When the Indian contingent landed at Gold Coast for the 21st edition of the Commonwealth Games with an aim to improve the medal tally from the previous edition of the games, few would have expected the weightlifters to give such an early showering of medals for the country. Boxing, Shooting and Badminton were the events which were expected to win the majority of the medals for India. The weightlifters, however, have changed the old script and became the highlight of this edition of the Games so far. After two golds from the two ‘Chanus’, Deepak Lather, who turned 18 just last month, became the second male weightlifter and the fourth from his country to bag a medal. Making his debut at the quadrennial event memorable, Lather lifted a remarkable 295 kg (136 kg in snatch and 159 kg in clean and jerk) to take the bronze medal. let’s take a look at his incredible journey as we discuss about his heroics today.
Hailing from Haryana, Lather became the youngest Indian ever to set a national record when he lifted 267 kg to win the National Championships, 2015, when he was just 15. The son of a wheat farmer, Lather used to help his father in the field. But his father Bijender Lather had even greater hopes for his son. He always wanted him to become a wrestler as he was quite strong since his early days. Even at a young age, he was able to carry sacks of wheat almost double his weight. Opportunity came knocking as the Army Sports Institute conducted trials in his district which didn’t even have a gym. But weightlifting wasn’t his first choice. After being selected for training at the ASI, Pune, he tried his hand at diving, but failed terribly, only to be reassigned to weightlifting. Success came at every step as he made incredible progress in the sport.
In an interview earlier this year, chief national coach Vijay Sharma said, “He is undoubtedly going to be a star of global weightlifting. There’s little doubt that he can win a medal at the upcoming Commonwealth Games.” Sharma’s words came true as today the teenager stands tall among his countrymen. But the medal didn’t come easy.
In snatch, Lather lifted 132 kg in his first attempt and bettered it in his second attempt by lifting 136 kg. He finished joint second in snatch with gold-medallist Gareth Evans from Wales, as he failed to lift 138 kg in his final attempt. Silver medallist Indika Mudiyanselage topped snatch by lifting a weight of 137 kg. Things now moved to Clean and Jerk. Lather continued his good run by lifting 155 kg in his first attempt and 159 kg in his second attempt. At this stage, Lather’s total stood at 295, which was beaten by Indika’s 297 who lifted 160 in his first attempt. The Sri Lankan, however, failed to better this score in his next two attempts. Lather then arrived for his third attempt where he failed at lifting 162 kg and hence lost his shot at gold. The Welsh giant turned the tables in his favor as he topped the charts after lifting 160 kg and 163 kg in his first two attempts but couldn’t lift 165 kg in his last attempt. His final tally was at 299 kg.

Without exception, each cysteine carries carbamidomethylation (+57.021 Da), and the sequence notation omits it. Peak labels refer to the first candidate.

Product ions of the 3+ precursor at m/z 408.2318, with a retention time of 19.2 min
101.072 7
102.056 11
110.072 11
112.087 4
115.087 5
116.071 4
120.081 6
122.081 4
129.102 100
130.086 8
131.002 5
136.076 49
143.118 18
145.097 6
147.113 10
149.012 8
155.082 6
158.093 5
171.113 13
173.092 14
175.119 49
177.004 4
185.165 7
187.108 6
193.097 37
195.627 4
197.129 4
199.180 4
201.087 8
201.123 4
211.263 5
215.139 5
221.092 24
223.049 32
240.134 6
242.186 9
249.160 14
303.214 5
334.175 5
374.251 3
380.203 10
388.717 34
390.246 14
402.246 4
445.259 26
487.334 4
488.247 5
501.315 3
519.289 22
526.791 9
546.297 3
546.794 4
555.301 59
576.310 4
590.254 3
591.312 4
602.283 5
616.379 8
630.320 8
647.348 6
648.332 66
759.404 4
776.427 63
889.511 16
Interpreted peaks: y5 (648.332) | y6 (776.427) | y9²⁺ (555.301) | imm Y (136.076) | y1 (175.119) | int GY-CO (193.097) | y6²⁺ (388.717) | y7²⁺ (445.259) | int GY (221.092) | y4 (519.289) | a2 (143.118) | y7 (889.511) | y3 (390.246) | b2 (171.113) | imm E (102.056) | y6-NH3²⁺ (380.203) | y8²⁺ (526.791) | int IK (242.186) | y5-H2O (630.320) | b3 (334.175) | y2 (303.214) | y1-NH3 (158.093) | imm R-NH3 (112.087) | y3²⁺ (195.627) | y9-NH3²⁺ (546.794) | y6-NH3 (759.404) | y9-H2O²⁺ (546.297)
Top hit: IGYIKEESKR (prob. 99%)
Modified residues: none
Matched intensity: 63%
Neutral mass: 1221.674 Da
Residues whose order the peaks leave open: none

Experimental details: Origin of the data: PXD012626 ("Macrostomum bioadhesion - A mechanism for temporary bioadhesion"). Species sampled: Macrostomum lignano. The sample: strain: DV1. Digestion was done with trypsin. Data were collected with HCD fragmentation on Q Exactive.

Just when everyone thought the final results were clear, the big Samoan Vaipava Ioane brought a twist in the tale for the Welsh and the Indians. After lifting 125kg in snatch, the Samoan aimed at 170 kg in his first attempt of clean and jerk and emerged successful. As he walked out for his last two attempts to try and lift 174 kg, TV cameras showed the Welsh nervously praying in his room. Ioane and his coaches were clear – either gold or nothing. He tried once but failed. To buy him some time, his coach asked for the floor to be swept. The Samoan entered again, but alas, it wasn’t his day as he failed and came fourth. Evans was seen jumping around, whereas Lather had a wry smile on his face. He knew he had narrowly missed gold.